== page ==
Cisco Systems on Wednesday said it would exceed Wall Street average estimates for second-quarter earnings per share and revenues--a surprise disclosure made hours before the company is due to report quarterly results.
San Jose, Calif.-based Cisco says it inadvertently told a "large" number of employees that the company exceeded its goal for booked product orders in the quarter ended Jan. 26.
In pre-market trading, Cisco shares rose, to $19.25 from Tuesday's close of $18.50.
Cisco says the memo stated booked orders for products were $3.9 billion in the quarter, above an internal goal of $3.75 billion. The memo, however, did not give specific information about revenue or earnings for the quarter, the company says.
Cisco is scheduled to report second-quarter results after the market closes Wednesday.
Analysts on average expected Cisco to report a profit of 5 cents a share and revenue of $4.55 billion for the quarter, according to a survey by research firm Thomson Financial/First Call.
"We felt that it was necessary to disclose this information publicly, given the broad internal distribution of the communication," said Cisco CFO Larry Carter in a statement.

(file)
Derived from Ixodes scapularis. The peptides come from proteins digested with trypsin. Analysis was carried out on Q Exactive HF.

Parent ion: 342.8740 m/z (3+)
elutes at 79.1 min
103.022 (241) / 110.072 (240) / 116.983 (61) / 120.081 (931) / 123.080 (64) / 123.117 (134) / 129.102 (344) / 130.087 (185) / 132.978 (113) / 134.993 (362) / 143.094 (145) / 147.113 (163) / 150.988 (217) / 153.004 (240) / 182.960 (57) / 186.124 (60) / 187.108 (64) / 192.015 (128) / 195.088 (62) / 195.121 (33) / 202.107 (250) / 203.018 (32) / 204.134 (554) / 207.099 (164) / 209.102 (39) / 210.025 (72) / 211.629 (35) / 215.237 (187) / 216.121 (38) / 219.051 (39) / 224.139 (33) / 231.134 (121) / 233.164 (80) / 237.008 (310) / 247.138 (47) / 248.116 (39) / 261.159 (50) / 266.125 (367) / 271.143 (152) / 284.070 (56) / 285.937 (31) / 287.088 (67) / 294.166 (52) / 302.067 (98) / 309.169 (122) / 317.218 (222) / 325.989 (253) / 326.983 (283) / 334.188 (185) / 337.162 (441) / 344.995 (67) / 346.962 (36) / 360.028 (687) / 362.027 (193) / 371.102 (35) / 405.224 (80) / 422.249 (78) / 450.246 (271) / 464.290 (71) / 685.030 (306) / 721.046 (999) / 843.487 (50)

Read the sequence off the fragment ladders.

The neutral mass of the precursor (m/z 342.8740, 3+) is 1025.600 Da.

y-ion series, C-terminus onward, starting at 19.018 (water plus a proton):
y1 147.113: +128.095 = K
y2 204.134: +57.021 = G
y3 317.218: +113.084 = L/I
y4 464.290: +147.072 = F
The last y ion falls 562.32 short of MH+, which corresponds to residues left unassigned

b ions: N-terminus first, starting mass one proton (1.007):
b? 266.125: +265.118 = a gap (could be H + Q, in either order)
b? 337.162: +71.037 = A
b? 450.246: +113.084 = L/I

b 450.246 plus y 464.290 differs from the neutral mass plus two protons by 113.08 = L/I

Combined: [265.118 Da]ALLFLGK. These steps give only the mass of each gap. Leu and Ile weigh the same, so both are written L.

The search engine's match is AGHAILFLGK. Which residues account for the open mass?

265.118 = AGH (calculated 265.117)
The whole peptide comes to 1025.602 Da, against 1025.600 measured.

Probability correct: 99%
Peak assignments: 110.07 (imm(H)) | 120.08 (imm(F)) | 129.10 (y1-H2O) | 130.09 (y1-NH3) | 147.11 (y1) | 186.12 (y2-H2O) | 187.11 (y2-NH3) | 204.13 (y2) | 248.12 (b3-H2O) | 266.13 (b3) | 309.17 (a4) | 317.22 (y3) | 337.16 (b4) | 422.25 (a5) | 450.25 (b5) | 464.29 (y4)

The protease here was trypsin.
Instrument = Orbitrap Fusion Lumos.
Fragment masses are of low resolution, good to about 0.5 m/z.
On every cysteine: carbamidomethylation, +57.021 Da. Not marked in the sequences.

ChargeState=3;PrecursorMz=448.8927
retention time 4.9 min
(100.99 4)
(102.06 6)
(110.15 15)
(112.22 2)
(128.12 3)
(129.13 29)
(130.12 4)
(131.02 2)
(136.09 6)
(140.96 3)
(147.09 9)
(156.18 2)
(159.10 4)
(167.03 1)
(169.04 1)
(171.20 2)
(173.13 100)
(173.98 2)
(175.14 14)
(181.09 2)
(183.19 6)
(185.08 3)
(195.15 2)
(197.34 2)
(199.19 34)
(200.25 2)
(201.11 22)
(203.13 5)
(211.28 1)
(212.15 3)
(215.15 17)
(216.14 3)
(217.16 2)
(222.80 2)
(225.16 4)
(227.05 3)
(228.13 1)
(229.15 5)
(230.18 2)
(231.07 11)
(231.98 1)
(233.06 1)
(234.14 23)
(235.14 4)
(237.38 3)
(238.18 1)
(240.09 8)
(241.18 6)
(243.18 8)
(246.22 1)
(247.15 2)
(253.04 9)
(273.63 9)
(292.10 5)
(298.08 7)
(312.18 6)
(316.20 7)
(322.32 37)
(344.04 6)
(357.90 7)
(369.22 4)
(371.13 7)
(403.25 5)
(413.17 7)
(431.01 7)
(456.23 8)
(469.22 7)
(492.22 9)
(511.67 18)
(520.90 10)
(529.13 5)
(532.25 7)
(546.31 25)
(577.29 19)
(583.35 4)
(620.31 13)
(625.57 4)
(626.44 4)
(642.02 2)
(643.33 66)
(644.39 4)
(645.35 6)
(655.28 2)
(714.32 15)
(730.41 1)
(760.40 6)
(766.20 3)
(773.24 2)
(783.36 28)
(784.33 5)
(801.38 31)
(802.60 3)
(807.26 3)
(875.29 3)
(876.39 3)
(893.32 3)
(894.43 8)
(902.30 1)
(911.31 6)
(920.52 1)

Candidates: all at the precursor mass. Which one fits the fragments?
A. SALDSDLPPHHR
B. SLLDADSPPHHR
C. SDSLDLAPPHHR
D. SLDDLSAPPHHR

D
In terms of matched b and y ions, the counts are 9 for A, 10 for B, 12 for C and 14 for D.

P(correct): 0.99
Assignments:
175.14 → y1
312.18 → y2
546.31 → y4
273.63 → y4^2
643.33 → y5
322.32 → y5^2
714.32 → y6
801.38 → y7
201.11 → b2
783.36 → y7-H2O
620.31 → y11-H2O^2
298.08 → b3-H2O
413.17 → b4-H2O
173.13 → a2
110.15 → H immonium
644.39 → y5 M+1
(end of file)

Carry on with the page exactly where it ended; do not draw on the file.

Nikos Theodosopoulos, an analyst with UBS Warburg, says he has no reason to believe the disclosure to employees was anything but inadvertent.
Theodosopoulos also says he believes a decline in Cisco's business for serving large companies other than telecommunications firms has stopped, with operations in the United States and Europe showing some quarter-over-quarter improvements.
"The press release basically confirms what we thought," he says.
New securities regulations have put pressure on companies to disclose statements on financial results and expectations to the public, and to inform investors promptly if private disclosures are inadvertently made.
With additional reporting by Daniel Sorid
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